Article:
The Marseille Observatory was abandoned by Marseille astronomers in the middle of the 20th century in favour of more modern telescopic sites far from the cities. Today, it is managed by the Andromeda association, which offers numerous visits, events, exhibitions, conferences and observation throughout the year. You are planning to visit Marseille and you are wondering "But what to do in Marseille"? Even if there is no shortage of activities in Marseille, there is one that will please both young and old: the Observatory.

The history of the Marseille Observatory

More than a museum, it is a place that reflects Marseille's history and will delight all astronomy fans. It was the Jesuits in the Panier district who created the Marseille Observatory in 1702. Jean-Félix Adolphe Gambart discovered 16 comets with this telescope. The 1960s were the end of the observatory with the creation of the Laboratoire d'Astronomie Spatiale de Marseille (LAS). It was only in the 2000s that the two entities merged to form the Marseille-Provence Astronomical Observatory.

Today, the establishment is composed of several spaces:

    The planetarium, with the implementation of sky discovery sessions open to all
    A room for temporary exhibitions
    The astronomical telescope dome: a 19th century installation
    The exhibition room with the Foucault telescope: other old astronomical instruments are exhibited at the Observatory.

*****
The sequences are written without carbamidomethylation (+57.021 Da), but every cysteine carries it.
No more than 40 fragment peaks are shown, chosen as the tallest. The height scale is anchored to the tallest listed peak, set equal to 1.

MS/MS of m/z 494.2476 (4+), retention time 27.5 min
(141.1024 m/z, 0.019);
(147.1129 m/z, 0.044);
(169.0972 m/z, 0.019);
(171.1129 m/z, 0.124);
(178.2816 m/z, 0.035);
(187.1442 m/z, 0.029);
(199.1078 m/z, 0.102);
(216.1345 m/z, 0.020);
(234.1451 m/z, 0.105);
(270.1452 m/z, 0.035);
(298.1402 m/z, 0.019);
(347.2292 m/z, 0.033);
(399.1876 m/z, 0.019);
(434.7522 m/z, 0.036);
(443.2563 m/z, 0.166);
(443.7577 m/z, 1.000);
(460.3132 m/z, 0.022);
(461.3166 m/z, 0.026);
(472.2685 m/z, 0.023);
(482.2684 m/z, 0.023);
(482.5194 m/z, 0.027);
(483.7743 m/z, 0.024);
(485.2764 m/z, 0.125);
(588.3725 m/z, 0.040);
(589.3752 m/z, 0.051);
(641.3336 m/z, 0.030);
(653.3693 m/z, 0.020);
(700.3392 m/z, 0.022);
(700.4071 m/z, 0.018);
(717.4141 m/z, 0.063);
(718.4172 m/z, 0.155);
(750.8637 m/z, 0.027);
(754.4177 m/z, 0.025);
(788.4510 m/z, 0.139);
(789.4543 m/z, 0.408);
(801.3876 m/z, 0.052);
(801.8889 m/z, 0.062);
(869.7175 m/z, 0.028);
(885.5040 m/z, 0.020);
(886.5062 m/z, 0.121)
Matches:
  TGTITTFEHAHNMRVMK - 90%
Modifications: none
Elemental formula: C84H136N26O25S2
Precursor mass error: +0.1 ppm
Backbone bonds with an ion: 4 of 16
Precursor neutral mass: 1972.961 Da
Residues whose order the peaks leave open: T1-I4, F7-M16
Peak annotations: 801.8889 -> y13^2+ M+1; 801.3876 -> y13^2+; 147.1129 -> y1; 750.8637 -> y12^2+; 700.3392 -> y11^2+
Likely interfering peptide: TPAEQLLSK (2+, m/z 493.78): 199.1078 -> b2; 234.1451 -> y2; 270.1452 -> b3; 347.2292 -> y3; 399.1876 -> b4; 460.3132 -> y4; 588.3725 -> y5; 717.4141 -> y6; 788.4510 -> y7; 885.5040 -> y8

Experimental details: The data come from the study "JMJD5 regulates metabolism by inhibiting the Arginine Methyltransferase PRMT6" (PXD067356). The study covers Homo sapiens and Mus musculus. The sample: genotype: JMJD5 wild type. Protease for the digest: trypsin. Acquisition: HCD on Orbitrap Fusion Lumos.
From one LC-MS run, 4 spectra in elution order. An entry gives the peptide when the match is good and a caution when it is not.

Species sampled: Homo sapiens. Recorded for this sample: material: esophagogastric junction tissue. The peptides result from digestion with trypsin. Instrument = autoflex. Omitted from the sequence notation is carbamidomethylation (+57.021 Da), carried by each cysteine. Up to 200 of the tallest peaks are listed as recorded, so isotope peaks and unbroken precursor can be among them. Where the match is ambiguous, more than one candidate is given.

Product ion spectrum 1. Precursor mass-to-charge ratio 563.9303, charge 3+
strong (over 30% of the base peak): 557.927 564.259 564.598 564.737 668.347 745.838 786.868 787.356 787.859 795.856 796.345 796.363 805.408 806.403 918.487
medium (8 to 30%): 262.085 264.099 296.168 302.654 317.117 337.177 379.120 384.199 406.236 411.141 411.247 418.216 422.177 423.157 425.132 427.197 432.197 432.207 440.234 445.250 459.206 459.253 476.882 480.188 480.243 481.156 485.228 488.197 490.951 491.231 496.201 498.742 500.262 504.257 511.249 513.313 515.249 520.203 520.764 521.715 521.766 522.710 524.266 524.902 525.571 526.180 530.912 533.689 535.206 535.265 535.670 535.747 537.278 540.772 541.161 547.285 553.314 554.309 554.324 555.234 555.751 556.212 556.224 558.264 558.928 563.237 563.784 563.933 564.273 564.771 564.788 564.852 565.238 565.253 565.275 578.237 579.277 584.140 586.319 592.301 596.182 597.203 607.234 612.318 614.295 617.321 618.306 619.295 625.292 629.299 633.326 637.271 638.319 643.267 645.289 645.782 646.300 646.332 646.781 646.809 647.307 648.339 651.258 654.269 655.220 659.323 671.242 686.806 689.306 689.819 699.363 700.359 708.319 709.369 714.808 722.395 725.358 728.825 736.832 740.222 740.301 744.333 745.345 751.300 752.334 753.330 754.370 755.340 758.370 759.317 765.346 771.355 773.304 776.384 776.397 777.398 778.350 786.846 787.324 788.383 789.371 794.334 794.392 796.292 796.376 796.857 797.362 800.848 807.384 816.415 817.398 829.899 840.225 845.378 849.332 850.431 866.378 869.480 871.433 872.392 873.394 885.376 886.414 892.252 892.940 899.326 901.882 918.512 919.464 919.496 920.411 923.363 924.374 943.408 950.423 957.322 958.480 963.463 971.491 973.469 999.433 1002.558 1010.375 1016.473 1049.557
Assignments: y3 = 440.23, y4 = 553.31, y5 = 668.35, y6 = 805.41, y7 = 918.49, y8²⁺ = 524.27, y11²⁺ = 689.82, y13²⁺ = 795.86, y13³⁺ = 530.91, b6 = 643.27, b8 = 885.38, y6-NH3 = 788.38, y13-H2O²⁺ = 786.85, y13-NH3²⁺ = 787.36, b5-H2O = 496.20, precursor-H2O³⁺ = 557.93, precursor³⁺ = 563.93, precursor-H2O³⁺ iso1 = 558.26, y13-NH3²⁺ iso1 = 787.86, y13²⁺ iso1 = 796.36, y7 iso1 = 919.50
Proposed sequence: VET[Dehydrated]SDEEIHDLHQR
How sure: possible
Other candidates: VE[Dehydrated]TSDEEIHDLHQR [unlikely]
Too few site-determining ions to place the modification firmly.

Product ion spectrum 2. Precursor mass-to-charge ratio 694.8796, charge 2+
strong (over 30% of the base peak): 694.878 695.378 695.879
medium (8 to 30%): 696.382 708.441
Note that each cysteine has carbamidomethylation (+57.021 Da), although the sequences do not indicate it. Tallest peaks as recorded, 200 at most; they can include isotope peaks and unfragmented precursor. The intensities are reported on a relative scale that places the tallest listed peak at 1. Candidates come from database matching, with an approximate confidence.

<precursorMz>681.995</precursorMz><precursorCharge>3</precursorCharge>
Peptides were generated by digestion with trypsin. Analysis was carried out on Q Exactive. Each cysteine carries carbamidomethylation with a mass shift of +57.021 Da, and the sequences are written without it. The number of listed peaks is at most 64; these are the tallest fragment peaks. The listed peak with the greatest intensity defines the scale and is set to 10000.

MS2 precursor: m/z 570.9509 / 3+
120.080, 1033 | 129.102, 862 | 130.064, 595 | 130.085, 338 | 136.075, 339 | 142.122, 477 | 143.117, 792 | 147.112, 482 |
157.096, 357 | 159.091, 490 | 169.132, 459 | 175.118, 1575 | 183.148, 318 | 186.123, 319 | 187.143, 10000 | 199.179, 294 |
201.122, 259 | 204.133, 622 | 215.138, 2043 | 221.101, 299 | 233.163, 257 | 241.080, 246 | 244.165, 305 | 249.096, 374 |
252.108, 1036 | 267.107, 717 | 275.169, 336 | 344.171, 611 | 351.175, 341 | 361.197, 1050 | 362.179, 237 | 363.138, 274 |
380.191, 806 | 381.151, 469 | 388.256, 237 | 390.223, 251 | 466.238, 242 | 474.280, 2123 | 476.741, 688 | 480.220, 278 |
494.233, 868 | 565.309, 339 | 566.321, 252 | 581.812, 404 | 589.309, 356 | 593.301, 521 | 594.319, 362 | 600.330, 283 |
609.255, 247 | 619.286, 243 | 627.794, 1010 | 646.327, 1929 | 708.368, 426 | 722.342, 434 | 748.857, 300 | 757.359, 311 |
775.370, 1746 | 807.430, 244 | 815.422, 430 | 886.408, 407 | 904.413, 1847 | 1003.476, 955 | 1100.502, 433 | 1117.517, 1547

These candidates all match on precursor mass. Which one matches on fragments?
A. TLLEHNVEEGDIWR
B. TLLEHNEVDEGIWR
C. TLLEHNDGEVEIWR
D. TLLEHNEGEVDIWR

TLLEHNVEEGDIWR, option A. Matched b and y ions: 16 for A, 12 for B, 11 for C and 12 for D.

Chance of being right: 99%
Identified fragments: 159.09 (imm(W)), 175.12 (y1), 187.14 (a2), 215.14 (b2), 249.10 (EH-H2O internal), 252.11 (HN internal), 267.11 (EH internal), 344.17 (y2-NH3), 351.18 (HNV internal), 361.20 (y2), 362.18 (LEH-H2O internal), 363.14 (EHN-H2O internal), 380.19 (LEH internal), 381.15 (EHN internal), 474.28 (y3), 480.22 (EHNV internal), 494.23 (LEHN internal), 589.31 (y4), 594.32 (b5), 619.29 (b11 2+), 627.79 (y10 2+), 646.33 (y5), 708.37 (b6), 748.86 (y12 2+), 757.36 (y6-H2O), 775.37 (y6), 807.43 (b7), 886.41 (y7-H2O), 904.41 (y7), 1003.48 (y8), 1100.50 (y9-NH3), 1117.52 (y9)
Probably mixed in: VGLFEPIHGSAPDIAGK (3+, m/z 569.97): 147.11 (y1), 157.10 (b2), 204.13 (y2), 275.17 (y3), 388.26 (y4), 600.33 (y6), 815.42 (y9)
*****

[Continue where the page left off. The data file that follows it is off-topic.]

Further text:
The activities of the Marseille Observatory

The Andromeda association offers a wide range of activities on the Marseille Observatory site. A guided tour with an introduction to astronomy is available to primary and secondary school students with a presentation and explanation of the various observation instruments. It is also possible, when the weather conditions allow it, to practice with a safe observation of the Sun. This initiation lasts on average 1 hour and 15 minutes.
Planetarium sessions for 4-5 year olds, 6-11 year olds, middle school students and high school students are also possible. Presentation of the sky, planets and constellations are planned, followed by a visit to an instrument such as the astronomical telescope dating from 1872 or the Foucault telescope. You can also visit it on your own: the opening hours allow you to visit it every afternoon, from 2pm to 5.30pm during the school holidays and on Wednesday afternoons the rest of the year.

Located in the 4th arrondissement, you will find many restaurants in Marseille that will allow you to eat nearby.

So don't hesitate to plan a visit to the Observatory during your trip to Marseille. You will be able to discover Marseille and its starry sky!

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